I think on eBay India, major activity is fancy number notes and not circulation coins.
Title: Re: MP High Court Summons RBI, Finance Ministry and eBay for Sale of Coins and Notes
Post by: asm on July 18, 2015, 07:06:03 AM
Could be separately invoiced I think.......... A loop hole to charge a premium.

AMit
Title: MP High Court Summons RBI, Finance Ministry and eBay for Sale of Coins and Notes
Post by: Bimat on July 18, 2015, 09:18:34 AM
Is the notice from eBay India or eBay.com?

eBay India.

Apparently, the petitioner wants to ban sale of legal tender coins not only on online sites like eBay but also in coin shows held in all parts of India. The whole drama started last week when Indore Coin Fair was in progress I think. Rajgor's letter to PMO may add fuel to it.

If this, for whatever incredible reason, is upheld, then the first coin I will get is 1835 double mohur, for Rs. 30  >:D

The petition only states Republic India coins, so we are not so lucky... :'(

I also wonder if the court will allow selling legal tender coins from other countries! ;)

Aditya
Title: Re: MP High Court Summons RBI, Finance Ministry and eBay for Sale of Coins and Notes
Post by: Enlil on July 18, 2015, 11:21:52 AM
Thats a bit pathetic banning the selling of current circulating coins and banknotes. Good luck stopping people though.
Title: Re: MP High Court Summons RBI, Finance Ministry and eBay for Sale of Coins and Notes
Post by: augsburger on July 18, 2015, 11:48:18 AM
Just put a coin up for the actual cost of the coin, then bid on how much postage and packaging you'd pay.
Title: Re: MP High Court Summons RBI, Finance Ministry and eBay for Sale of Coins and Notes
Post by: EWC on July 18, 2015, 12:02:32 PM
I do not think it would be legal any where in the world to trade in circulation notes and coins at a premium or discount.

Am I missing something here?

UK banks routinely levy charges businesses on both the issue and receipt of coin and notes.

Its a long long time since I was in India - but back then I understood this service was run in the bazaars by private businesses

Machines in UK supermarkets "buy" change at 8.9% discount (called a service fee by the operators, but surely called a rip off by any sane person)
Title: Re: MP High Court Summons RBI, Finance Ministry and eBay for Sale of Coins and Notes
Post by: Pabitra on July 18, 2015, 12:17:22 PM
Only thing you are missing is your understanding of how judicial system works in India.
Title: Re: MP High Court Summons RBI, Finance Ministry and eBay for Sale of Coins and Notes
Post by: EWC on July 18, 2015, 12:21:39 PM
Only thing you are missing is your understanding of how judicial system works in India.

The quote concerned "anywhere in the world".......................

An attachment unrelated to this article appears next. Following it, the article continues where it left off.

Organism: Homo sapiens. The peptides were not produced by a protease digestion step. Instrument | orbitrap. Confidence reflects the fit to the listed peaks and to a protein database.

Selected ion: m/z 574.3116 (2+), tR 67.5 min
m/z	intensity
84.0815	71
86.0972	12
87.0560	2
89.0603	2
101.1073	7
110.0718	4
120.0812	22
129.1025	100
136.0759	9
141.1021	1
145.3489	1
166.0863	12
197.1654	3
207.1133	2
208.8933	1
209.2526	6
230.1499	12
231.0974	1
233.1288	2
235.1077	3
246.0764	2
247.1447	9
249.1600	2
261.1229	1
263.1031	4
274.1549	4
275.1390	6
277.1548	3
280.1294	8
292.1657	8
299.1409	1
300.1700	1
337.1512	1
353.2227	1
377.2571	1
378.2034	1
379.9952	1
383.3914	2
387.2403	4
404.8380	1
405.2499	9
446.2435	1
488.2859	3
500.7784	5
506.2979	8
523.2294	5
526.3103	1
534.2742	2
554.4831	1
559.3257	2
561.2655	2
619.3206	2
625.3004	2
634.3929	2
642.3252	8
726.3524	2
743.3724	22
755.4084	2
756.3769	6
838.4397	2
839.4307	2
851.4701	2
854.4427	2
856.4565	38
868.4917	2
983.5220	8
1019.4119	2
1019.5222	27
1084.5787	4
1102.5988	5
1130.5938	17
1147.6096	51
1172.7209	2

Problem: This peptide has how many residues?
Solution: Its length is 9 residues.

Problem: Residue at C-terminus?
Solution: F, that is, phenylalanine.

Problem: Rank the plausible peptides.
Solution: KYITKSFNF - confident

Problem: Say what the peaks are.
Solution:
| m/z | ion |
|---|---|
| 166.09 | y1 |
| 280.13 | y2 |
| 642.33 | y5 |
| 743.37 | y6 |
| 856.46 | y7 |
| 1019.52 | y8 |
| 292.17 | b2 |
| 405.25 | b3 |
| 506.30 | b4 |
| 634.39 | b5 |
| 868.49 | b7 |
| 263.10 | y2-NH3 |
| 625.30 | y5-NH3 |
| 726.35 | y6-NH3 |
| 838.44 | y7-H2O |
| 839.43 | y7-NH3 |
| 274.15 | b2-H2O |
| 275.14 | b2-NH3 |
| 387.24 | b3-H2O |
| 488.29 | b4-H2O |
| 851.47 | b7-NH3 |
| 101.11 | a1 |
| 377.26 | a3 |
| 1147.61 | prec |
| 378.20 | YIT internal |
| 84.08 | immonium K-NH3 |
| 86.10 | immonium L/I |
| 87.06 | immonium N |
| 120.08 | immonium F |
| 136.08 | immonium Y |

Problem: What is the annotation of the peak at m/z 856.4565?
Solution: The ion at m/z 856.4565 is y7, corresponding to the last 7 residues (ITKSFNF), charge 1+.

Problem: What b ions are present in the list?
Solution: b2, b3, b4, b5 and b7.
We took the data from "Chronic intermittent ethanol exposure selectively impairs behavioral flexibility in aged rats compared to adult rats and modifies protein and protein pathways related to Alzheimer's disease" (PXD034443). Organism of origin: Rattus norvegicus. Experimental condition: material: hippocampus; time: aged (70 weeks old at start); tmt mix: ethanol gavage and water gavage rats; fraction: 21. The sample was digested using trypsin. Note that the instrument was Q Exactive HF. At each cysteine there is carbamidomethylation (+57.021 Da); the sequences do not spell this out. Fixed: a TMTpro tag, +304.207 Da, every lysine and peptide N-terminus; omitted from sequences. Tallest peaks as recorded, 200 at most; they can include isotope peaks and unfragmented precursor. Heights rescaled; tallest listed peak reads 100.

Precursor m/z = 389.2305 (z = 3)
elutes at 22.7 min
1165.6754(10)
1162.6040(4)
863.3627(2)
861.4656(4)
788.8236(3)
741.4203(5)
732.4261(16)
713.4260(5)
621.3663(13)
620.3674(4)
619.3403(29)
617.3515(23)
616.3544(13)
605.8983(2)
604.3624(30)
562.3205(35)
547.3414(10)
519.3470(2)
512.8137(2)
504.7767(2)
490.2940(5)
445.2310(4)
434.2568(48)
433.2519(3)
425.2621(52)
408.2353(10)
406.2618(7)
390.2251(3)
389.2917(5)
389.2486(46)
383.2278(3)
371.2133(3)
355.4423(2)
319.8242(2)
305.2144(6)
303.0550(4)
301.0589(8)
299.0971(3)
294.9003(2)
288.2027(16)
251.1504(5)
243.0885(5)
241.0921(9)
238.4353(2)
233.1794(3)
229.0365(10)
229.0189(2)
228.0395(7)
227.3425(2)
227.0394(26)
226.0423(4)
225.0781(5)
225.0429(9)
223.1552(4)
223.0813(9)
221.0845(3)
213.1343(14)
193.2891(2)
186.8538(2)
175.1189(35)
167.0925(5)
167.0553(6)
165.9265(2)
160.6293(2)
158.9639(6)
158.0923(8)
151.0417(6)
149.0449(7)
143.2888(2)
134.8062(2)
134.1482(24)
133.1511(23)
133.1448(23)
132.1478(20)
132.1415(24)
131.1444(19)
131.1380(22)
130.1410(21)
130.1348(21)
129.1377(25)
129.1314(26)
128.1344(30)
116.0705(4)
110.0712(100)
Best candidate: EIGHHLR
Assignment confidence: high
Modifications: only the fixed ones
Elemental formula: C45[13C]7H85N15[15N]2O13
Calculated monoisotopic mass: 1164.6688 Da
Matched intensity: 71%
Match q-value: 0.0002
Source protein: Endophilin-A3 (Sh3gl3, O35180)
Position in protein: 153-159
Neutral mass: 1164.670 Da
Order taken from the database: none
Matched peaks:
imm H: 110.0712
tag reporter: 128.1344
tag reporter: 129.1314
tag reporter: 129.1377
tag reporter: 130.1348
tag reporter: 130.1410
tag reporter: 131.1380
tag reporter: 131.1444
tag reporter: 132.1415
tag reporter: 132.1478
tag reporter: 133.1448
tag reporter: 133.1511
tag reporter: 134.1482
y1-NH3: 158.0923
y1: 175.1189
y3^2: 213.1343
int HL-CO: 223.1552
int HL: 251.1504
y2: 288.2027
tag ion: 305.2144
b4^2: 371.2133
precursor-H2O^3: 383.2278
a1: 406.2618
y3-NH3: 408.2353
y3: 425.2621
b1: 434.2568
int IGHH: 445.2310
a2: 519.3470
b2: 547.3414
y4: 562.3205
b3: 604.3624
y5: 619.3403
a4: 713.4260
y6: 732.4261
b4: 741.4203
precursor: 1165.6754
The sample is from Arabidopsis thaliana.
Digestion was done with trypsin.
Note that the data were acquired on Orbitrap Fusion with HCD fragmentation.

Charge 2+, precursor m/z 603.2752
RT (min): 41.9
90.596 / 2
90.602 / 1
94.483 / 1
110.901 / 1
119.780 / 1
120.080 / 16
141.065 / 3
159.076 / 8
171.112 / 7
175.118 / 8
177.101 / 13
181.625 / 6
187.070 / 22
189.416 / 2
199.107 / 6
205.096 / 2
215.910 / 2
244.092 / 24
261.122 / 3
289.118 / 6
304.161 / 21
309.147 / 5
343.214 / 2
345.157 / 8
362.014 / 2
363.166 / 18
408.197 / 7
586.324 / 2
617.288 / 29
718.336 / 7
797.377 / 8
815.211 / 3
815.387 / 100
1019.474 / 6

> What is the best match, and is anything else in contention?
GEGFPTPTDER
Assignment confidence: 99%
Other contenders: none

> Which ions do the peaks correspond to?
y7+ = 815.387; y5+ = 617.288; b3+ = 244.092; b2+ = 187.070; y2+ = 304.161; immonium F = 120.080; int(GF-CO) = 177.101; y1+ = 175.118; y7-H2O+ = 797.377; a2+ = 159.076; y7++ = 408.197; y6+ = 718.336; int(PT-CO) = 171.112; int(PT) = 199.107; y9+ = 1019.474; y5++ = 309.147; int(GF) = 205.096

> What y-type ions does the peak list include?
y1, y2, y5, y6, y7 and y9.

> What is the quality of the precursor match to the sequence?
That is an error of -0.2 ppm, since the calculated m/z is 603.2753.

Title: Re: MP High Court Summons RBI, Finance Ministry and eBay for Sale of Coins and Notes
Post by: dheer on July 18, 2015, 02:05:16 PM
Just put a coin up for the actual cost of the coin, then bid on how much postage and packaging you'd pay.

Yep. Or put this in Gift Package. Then sell the package. Its the decoration that you are charging, not the coin or note.
Title: Re: MP High Court Summons RBI, Finance Ministry and eBay for Sale of Coins and Notes
Post by: EWC on July 19, 2015, 12:28:11 PM
Hmmm.  Can someone explain how small change is put into circulation in India these days?  In the UK and I assumed most other places, it is primarily bought at a premium by those with business accounts from the clearing banks, and then given out in change to retail clients.

Well within my lifetime, this service was provided in India by private change booths, who sold change to other businesses at a premium.  Have those change stalls now disappeared?  Do banks provide change to business customers at par?  Are the accounts themselves uncharged?
Title: Re: MP High Court Summons RBI, Finance Ministry and eBay for Sale of Coins and Notes
Post by: dheer on July 19, 2015, 12:53:14 PM
In India its still RBI and Banks.
1. The RBI runs coin counters in its premises,
a] where individuals can get packets [limited] by standing in queue
b] Coin dispensing machines
c] By registering as a large retailer with RBI and getting large number of coins based on request
d] RBI also runs a coin distribution camp on request and takes a Truck load of coins to designated areas in Mumbai / Delhi to distribute coin at face value.

2. Similarly Banks are supposed to run coin counters [each city has such branches identified]

3. All branches have limited exchange.

Title: Re: MP High Court Summons RBI, Finance Ministry and eBay for Sale of Coins and Notes
Post by: EWC on July 19, 2015, 03:12:58 PM
In India its still RBI and Banks.
1. The RBI runs coin counters in its premises,
a] where individuals can get packets [limited] by standing in queue
b] Coin dispensing machines
c] By registering as a large retailer with RBI and getting large number of coins based on request
d] RBI also runs a coin distribution camp on request and takes a Truck load of coins to designated areas in Mumbai / Delhi to distribute coin at face value.
2. Similarly Banks are supposed to run coin counters [each city has such branches identified]
3. All branches have limited exchange.

Many thanks.  I take it the private dealers in change I saw in India in the 1970's have now been put out of business by legislation?

Few private people in the UK would ever need to get change in quantity – I suspect in Europe and the USA the situation is the same  - as a personal customer my bank would provide change informally , as a favour, occasionally, for fairly small quantities.